Betty Friedan in Israel, 1973
the path of friedanâ€™s papers
Betty Friedan during a television interview, 1970s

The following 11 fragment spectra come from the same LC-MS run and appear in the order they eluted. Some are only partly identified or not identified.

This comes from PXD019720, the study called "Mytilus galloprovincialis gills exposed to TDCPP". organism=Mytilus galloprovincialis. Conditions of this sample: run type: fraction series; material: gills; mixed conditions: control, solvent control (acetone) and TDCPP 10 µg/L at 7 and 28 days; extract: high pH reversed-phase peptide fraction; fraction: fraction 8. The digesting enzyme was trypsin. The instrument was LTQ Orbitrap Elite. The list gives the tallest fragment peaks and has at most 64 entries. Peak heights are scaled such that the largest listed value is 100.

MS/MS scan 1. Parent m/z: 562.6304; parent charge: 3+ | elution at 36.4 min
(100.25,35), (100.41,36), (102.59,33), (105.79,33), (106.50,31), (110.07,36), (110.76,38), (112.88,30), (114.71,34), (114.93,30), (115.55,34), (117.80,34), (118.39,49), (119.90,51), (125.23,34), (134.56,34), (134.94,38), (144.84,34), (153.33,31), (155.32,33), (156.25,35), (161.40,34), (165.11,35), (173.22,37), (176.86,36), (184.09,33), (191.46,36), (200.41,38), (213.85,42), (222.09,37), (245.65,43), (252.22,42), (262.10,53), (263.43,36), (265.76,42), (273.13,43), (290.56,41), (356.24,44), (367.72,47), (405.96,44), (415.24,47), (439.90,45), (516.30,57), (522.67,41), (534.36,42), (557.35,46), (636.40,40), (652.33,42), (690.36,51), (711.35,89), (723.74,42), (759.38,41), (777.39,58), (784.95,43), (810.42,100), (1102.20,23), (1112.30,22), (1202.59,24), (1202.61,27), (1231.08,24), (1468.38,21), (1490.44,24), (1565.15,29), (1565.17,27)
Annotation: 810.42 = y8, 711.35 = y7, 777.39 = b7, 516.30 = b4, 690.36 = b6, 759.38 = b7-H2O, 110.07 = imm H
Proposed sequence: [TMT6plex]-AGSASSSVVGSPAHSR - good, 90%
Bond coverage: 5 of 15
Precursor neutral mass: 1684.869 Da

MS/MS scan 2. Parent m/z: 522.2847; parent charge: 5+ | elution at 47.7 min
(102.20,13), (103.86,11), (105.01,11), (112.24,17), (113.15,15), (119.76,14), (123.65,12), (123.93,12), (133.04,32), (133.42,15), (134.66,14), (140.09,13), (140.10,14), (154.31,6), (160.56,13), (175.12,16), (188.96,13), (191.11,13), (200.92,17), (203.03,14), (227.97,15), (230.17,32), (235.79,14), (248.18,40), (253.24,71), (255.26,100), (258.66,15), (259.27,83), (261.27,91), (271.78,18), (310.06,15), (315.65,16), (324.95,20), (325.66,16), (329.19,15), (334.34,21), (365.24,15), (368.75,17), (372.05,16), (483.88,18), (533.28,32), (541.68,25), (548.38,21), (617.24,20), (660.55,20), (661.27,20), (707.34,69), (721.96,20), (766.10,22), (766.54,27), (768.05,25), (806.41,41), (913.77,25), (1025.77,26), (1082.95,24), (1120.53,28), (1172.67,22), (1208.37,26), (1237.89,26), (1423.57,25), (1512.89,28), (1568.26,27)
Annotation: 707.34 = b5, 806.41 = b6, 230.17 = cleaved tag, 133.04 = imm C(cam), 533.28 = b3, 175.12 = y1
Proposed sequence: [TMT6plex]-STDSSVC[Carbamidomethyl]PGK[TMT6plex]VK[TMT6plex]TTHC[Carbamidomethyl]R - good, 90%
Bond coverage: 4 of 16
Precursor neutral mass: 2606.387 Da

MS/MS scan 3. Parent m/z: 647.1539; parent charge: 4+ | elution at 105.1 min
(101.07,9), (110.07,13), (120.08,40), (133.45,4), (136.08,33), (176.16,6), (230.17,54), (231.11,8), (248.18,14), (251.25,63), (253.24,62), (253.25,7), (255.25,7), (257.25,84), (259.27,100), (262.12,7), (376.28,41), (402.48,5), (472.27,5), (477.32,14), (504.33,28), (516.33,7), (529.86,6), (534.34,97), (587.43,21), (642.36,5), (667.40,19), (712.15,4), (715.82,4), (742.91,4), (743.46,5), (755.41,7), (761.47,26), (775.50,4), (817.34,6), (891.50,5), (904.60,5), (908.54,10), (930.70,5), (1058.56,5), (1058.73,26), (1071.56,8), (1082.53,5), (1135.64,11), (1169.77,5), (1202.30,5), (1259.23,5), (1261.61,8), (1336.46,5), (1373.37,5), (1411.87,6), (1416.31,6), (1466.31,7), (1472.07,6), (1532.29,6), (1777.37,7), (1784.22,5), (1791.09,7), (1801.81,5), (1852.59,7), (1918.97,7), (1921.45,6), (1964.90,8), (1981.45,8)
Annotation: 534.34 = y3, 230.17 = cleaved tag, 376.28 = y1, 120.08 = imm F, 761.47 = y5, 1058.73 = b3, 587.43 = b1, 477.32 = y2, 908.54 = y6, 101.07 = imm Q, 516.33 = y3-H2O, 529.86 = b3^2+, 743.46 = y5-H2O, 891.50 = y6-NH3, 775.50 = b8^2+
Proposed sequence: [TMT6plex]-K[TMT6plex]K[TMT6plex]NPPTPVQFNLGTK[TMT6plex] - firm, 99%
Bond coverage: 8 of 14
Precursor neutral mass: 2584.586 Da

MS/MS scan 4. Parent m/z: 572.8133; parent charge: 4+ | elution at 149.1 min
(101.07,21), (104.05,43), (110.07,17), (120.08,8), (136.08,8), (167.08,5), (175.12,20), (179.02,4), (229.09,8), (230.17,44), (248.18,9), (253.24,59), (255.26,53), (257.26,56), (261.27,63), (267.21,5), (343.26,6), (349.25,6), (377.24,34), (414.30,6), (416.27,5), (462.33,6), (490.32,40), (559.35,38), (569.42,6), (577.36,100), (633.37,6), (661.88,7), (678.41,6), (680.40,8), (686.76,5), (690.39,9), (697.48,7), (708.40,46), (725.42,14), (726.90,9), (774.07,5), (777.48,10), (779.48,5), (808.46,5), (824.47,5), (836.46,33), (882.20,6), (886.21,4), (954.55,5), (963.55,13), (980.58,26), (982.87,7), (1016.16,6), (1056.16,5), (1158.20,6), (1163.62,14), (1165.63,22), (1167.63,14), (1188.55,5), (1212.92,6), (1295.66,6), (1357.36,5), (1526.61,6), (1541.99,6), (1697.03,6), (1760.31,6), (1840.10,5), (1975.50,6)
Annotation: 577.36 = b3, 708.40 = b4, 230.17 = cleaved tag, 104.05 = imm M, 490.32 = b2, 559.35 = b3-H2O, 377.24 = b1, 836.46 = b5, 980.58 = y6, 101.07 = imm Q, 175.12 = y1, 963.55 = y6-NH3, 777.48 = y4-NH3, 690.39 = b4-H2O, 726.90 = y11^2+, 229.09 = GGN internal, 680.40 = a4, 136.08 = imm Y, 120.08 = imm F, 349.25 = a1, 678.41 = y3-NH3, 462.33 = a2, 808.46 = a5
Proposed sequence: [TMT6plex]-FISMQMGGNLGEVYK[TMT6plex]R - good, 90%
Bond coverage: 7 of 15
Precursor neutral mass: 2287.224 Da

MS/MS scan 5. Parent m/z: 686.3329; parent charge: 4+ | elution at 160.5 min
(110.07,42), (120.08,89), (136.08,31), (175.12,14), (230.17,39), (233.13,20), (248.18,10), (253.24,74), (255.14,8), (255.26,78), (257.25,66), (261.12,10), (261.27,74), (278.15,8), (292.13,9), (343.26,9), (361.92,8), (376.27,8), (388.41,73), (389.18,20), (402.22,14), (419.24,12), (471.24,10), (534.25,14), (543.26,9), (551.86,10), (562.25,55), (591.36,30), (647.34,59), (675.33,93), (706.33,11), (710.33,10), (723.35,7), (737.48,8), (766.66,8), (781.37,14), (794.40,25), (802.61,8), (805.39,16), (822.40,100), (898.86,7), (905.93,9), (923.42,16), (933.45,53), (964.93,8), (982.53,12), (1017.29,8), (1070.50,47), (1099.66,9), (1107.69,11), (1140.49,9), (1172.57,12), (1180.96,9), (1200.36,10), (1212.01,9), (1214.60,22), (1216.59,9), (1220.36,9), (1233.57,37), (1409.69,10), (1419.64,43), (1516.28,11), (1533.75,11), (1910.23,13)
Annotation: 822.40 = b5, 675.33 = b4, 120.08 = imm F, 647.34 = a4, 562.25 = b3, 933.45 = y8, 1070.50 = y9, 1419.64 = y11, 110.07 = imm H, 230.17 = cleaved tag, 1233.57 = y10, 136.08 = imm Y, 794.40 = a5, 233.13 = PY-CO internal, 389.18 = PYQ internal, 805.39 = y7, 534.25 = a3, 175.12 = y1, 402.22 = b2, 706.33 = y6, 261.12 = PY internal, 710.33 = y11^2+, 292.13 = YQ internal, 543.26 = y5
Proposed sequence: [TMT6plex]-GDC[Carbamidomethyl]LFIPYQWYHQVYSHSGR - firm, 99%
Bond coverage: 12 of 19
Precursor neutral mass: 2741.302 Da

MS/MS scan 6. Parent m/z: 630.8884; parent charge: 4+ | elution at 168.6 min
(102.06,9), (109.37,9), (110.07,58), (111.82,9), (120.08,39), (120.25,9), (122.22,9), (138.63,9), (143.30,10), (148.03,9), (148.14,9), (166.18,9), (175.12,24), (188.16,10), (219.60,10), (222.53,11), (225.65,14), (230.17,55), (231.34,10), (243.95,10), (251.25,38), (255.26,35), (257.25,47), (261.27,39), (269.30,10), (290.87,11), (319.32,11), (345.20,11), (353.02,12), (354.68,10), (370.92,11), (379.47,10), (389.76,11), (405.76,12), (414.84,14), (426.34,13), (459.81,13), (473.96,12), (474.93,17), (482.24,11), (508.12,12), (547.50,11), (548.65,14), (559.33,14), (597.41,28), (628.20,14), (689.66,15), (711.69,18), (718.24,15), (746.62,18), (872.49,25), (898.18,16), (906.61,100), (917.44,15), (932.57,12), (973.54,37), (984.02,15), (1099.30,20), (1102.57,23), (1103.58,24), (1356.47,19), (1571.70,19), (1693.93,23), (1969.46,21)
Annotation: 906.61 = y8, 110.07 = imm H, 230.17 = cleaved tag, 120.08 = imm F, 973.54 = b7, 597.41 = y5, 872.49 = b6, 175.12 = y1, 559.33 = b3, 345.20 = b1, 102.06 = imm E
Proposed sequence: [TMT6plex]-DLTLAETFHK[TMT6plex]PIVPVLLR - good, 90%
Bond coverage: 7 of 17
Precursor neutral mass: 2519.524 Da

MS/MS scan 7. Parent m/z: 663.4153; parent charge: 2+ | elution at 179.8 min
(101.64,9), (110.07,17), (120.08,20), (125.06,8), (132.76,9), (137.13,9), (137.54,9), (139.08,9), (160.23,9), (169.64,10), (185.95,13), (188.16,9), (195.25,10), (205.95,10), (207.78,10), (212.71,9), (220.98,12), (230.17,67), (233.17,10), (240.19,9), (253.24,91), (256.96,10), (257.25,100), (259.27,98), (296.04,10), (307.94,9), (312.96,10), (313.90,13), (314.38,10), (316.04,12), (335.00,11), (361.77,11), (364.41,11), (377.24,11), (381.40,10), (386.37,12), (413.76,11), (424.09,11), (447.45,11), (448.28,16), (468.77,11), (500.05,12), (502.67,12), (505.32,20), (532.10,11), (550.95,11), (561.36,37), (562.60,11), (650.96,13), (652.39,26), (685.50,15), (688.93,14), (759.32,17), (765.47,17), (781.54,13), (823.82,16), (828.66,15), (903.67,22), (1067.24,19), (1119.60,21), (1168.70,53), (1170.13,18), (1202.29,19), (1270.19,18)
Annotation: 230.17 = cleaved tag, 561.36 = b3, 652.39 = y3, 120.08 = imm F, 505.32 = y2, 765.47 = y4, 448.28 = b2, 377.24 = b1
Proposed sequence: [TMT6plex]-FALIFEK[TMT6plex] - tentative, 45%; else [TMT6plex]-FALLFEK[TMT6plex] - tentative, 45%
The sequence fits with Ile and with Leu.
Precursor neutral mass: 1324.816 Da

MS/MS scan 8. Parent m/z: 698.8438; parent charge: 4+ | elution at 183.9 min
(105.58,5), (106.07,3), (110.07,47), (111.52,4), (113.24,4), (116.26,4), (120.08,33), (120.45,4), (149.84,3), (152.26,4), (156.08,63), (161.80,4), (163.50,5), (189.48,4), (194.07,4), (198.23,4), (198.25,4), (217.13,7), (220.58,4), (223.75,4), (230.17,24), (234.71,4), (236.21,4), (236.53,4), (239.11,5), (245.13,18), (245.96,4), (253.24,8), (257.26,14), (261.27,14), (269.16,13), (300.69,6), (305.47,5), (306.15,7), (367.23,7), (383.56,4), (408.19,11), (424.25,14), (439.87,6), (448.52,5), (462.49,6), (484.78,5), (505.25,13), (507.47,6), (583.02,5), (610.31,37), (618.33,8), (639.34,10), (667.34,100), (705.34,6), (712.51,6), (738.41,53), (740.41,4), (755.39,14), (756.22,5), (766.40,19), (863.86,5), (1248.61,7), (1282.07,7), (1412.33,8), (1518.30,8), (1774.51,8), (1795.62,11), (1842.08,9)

In August 1970, the Schlesinger Library first approached Betty Friedan about donating her personal papers as well as the records of NOW. The personal was never far from the political organization she was dedicated to. She had several offers for her archives but chose Radcliffe because of its convenience to students and activists and because of our dedication to both the organizational records and her personal papers. The first 38 boxes came to the library in May 1971. Much of the material was boxed and sent by Friedanâ€™s assistants. In some cases, boxes were filled with small notes on scraps of paper, as if Friedan or someone else had swept them from a table and sent them directly to the archive. The last material came in 2007, a year after Friedanâ€™s death. The collection now totals 134 linear feet of paper, 151 sound recordings, 62 videotapes and other film material, and hundreds of photographs.